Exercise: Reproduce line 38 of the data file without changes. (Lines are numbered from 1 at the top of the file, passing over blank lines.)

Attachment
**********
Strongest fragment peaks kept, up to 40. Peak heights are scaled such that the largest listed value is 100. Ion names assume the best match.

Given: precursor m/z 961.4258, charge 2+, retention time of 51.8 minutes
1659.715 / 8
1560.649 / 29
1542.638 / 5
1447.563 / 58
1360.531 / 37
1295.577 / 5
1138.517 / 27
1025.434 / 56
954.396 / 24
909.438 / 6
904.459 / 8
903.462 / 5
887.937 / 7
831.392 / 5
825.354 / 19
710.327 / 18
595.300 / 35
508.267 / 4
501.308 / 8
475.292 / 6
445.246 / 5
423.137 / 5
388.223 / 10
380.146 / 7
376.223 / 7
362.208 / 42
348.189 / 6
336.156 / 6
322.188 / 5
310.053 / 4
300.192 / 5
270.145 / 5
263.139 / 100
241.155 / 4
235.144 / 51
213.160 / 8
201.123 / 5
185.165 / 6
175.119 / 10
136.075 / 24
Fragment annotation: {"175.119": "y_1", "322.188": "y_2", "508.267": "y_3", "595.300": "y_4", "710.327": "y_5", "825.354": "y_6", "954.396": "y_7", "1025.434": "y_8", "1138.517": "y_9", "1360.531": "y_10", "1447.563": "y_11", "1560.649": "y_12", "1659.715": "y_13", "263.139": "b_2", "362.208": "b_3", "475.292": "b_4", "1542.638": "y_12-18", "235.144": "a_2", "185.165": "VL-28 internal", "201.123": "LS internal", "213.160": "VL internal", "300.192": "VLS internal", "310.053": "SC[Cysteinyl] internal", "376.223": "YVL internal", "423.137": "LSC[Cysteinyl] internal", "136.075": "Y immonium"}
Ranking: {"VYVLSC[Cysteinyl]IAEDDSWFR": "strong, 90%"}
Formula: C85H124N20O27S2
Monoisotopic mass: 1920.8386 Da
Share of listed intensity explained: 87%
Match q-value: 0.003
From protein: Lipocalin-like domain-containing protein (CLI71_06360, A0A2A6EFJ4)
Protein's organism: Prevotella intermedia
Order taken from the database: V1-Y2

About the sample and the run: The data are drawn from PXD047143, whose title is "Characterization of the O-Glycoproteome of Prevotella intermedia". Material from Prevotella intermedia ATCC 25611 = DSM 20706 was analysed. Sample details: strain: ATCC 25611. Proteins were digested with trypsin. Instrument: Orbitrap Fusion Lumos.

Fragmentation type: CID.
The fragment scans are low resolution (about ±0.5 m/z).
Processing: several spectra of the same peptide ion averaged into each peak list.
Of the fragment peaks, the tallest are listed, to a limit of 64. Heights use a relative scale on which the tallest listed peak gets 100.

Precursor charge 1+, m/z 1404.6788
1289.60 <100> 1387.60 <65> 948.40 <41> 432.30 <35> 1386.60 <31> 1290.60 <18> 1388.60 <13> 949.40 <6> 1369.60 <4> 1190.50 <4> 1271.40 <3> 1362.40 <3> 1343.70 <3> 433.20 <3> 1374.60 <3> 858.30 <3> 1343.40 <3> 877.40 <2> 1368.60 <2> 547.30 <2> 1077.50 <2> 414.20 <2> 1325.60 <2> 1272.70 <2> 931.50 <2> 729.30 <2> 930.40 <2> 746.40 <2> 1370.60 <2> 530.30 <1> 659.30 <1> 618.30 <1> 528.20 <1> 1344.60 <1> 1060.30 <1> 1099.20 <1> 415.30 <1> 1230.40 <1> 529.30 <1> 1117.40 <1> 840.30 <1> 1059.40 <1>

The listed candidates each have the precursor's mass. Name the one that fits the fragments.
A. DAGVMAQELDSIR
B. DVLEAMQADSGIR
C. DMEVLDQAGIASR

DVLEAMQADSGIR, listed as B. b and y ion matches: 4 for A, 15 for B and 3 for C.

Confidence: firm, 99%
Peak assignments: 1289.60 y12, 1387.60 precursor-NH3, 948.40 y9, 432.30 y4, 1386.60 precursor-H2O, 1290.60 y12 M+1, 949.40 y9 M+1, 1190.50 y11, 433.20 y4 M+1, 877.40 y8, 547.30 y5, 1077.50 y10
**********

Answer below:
213.160 / 8